Well, there's no need. Getting on an even footing with finances is hard, but not impossible, when you take small steps. You didn't get there overnight; you won't get out of it overnight. It doesn't have to be painful - in fact, you'll be more successful if you make a game of it.

Here's how to get started: figure out, approximately, how much you spend in a week on "incidentals" - coffee, a magazine, new cosmetics, etc. Just keep your sales slips for in your purse and add them up at the end of the week. This is not grocery money, car payments, etc.; this is just incidentals - things that you can live without if you're desperate!

When you have that amount - say it's $30.00 - take that much out of the bank the following week, and see how much you can have left over at the end of the week. Use ONLY CASH on those incidentals. Whatever is left over goes in an envelope somewhere where you won't spend it.

After a month, see how much you have in your envelope. If it's $20.00, that's yours to spend on yourself as a reward.

Now, take that amount ($20.00), divide it by four ($5.00), and subtract that amount from what you've been spending weekly ($30.00-$5.00= $25.00). Now, start again with the reduced amount.

Once you've gotten to the place where this is getting really uncomfortable, stop, move back to the lowest comfortable figure and stick with that budget. Take half of what's left over from your original spending total (in this case, $30.00/2=$15.00), and apply that to your debt each and every month like clockwork - make it an automatic payment from your account every month - even if it's just two dollars. The rest (in this case the other $15.00) goes in a savings account - also paid automatically. You can then apply the same principle to groceries, or gas, or any other expense that is variable and see how far you can comfortably cut back.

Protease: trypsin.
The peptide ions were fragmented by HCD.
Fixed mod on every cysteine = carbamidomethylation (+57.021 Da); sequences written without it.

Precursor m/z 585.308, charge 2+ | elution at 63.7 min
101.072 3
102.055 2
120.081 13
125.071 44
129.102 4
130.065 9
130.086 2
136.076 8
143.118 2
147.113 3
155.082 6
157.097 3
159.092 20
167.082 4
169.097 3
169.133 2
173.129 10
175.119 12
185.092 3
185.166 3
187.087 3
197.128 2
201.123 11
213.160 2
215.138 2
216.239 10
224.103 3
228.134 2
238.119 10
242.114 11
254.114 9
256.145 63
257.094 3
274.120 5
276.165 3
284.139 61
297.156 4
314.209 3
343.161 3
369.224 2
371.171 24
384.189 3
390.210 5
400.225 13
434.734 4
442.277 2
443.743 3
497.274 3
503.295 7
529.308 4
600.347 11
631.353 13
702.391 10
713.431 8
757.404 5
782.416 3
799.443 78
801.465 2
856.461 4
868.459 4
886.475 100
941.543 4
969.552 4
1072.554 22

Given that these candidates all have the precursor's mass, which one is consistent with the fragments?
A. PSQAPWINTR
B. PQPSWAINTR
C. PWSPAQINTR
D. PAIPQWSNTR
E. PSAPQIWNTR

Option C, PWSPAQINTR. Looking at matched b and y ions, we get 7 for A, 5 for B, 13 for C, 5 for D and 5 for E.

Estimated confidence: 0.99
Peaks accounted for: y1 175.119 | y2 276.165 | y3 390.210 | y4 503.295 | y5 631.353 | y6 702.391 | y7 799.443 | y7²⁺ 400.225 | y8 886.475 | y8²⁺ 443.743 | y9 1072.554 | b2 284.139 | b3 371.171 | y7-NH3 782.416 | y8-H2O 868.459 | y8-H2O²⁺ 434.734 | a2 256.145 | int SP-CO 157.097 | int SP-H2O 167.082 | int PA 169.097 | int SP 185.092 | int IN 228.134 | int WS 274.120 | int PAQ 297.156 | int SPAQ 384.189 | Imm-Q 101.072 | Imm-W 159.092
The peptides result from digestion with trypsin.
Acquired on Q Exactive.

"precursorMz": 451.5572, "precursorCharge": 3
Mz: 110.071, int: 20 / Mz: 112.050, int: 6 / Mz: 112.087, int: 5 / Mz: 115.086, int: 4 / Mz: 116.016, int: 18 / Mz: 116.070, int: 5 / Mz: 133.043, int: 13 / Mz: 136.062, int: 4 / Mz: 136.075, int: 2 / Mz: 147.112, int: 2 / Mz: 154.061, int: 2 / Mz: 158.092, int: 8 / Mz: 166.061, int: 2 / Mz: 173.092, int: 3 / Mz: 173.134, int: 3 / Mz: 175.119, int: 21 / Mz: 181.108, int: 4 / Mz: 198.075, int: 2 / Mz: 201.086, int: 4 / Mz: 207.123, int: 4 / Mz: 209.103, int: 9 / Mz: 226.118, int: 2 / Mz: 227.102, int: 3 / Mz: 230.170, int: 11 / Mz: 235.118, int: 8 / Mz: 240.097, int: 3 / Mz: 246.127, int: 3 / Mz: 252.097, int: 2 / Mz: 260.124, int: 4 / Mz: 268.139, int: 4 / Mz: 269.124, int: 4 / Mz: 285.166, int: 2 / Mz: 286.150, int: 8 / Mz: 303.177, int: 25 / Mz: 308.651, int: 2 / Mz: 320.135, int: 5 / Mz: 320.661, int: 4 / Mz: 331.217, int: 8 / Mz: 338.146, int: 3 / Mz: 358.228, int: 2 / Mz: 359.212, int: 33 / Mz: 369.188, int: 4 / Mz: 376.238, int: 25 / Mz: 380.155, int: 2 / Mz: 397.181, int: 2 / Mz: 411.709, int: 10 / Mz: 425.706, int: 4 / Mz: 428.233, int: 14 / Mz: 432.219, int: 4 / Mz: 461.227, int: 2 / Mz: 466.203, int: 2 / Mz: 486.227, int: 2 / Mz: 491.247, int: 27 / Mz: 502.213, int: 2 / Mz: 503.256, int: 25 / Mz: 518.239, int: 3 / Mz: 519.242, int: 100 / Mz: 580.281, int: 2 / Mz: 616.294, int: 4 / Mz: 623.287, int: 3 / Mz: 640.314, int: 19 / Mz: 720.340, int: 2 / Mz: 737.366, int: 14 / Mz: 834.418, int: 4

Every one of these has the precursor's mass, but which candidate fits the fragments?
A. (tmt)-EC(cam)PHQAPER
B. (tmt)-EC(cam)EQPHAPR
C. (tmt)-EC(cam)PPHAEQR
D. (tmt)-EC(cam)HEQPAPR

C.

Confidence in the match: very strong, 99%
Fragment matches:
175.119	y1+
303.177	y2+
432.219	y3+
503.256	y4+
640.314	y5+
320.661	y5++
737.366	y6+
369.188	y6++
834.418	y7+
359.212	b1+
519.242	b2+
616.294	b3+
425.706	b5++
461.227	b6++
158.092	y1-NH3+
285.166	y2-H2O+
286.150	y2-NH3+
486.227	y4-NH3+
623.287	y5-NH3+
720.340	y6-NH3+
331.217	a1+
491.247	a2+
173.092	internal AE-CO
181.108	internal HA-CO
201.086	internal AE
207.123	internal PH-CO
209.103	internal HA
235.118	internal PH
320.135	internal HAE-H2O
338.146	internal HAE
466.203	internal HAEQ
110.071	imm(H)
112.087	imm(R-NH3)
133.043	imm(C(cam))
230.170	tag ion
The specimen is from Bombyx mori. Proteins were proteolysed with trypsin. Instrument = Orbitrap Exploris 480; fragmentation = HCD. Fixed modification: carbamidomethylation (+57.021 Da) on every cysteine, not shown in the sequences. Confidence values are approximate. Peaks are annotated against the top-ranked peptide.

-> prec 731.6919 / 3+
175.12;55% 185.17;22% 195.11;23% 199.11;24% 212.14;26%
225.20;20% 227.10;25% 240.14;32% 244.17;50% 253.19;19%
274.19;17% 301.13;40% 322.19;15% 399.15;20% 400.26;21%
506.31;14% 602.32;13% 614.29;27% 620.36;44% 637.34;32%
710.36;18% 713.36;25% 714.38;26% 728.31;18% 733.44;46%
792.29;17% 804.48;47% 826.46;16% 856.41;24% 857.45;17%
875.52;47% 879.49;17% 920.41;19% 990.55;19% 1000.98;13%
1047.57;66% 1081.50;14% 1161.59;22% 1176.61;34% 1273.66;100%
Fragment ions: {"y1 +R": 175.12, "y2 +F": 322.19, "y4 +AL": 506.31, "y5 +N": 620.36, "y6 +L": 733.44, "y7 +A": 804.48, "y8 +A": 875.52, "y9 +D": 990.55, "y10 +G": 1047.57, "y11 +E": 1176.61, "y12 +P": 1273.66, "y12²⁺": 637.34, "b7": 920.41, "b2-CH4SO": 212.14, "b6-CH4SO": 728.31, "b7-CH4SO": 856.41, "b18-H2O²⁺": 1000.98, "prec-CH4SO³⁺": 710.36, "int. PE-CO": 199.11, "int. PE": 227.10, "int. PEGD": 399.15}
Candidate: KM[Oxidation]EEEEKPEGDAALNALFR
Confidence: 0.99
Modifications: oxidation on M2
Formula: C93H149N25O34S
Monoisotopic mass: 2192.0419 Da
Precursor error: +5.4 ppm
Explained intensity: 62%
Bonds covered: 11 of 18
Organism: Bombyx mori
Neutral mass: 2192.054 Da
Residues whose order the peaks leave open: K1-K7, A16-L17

This enables you to save without that "scarcity" mentality that makes you poor in the first place. Because it's a game and because you're trying to see how much you have left over at the end of the month your mindset is not "I can't afford that" (scarcity) but it's now "I could buy that, but I'd rather see how much I can save!" (abundance).

There are great resources out there to help you move even farther ahead. Wonderful programs like "Mvelopes" or Mary Hunt's "Debt-Proof Living" e-zine. The trick, however, is to always start small, and move forward slowly, building habits as you go.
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Happy spending!

Darlene Hull

About the author:
Darlene Hull is the creator of the free "Mom-Defrazzler tool" - 52 Tips for Moms to get from Chaos to Calm in One Year and the "Merry Moms" newsletter, a weekly humour e-zine to help moms defrazzle with laughter. You can download this tool and newsletter on her website at .

Written by: Darlene Hull